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Baker departure would create more congressional chaos

From the sounds of it, the dean of Louisiana’s congressional delegation may not be in office much longer (you don’t volunteer that you may resign office early to take a new job without being serious about it, and even if you don’t come to terms with that position it sure sounds like you’re willing to field others). With the almost-certain departure of Rep. Richard Baker, more chaos infiltrates the Louisiana political scene.

With the resignation of Rep. Bobby Jindal to become governor, retirement of Rep. Jim McCrery, looming departure willing or otherwise of indicated Rep. William Jefferson, and sketchy reelection chances of Sen. Mary Landrieu, Baker’s departure would finish a wholesale revolution in national elective posts in the state. After the 2006 elections, the state’s delegation had about seven-eights of a century of service. By the beginning of 2009, it could be reduced by 75 percent. To put it into perspective, the new dean of the delegation, Rep. Rodney Alexander, at six years of service may constitute two-sevenths of the total amount of experience of the state’s congressional figures.

Such losses of seniority could reduce the amount of capital appropriations courtesy of the federal government coming to the state, and should become a campaign tool for Landrieu, in office for 11 years now. Expect her to remind voters that her defeat would cause the loss of seniority of the (at present, but maybe not given 2008 presidential contest dynamics) majority party for the state; whether that would prove convincing in any significant way is another matter.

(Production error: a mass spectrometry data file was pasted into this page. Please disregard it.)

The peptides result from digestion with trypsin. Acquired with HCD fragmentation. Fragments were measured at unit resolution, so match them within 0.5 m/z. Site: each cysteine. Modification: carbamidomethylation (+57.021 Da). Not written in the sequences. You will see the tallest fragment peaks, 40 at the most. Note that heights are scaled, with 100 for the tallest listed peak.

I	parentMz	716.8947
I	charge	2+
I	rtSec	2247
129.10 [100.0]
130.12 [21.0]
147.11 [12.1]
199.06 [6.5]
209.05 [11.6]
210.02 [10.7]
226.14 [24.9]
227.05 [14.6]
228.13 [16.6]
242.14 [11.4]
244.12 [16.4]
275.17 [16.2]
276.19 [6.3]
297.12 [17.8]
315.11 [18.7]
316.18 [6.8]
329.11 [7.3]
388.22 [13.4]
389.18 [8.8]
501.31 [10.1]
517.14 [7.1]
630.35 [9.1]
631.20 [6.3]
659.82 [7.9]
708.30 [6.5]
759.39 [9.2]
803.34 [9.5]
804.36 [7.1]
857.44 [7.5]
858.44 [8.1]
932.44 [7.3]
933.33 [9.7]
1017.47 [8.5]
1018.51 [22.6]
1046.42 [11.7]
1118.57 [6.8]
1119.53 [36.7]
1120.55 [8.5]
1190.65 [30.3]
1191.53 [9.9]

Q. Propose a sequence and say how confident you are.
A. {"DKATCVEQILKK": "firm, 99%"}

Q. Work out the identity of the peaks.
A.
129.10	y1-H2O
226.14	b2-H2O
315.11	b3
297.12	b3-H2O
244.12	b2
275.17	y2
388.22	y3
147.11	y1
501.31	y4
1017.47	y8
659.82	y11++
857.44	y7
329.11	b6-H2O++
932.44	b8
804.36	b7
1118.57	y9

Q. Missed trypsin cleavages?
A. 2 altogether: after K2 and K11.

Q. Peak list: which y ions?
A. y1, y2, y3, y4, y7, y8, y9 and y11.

As in the case of the 4th District of McCrery which has very similar demographics, the 6th favors a Republican although a certain Democrat candidate with good fortune could win the spot. In the Sixth, that person could be state Rep. Don Cazayoux who has a centrist voting record. But just like with the Fourth, any chance that Democrats might have to take the seat might go up in flames from intra-party strife – and it is more likely to happen here.

This is because the Sixth features a politician who has tasted a Congressional seat before, has run statewide well enough to get into a runoff for governor, and will be forced out of his state legislative office in about a week – state Sen. Cleo Fields. Having been in political office most of his adult life, Fields is itching to return to his biggest stage and would be at worst even money to win the Democrat nomination under the new closed primary system. The only thing holding him back is knowledge that the odds would be heavily against him in the general election regardless of the GOP opponent.

But you can’t win if you don’t play, and, even if he didn’t, Fields might want to show Baton Rouge-area Democrats he’s still the boss even if not in office by winning the nomination. Former Baker aide Paul Sawyer says he will run on the Republican side if the congressman leaves, but one can be sure others will take a stab on both sides of the aisle for a rare chance at an open seat.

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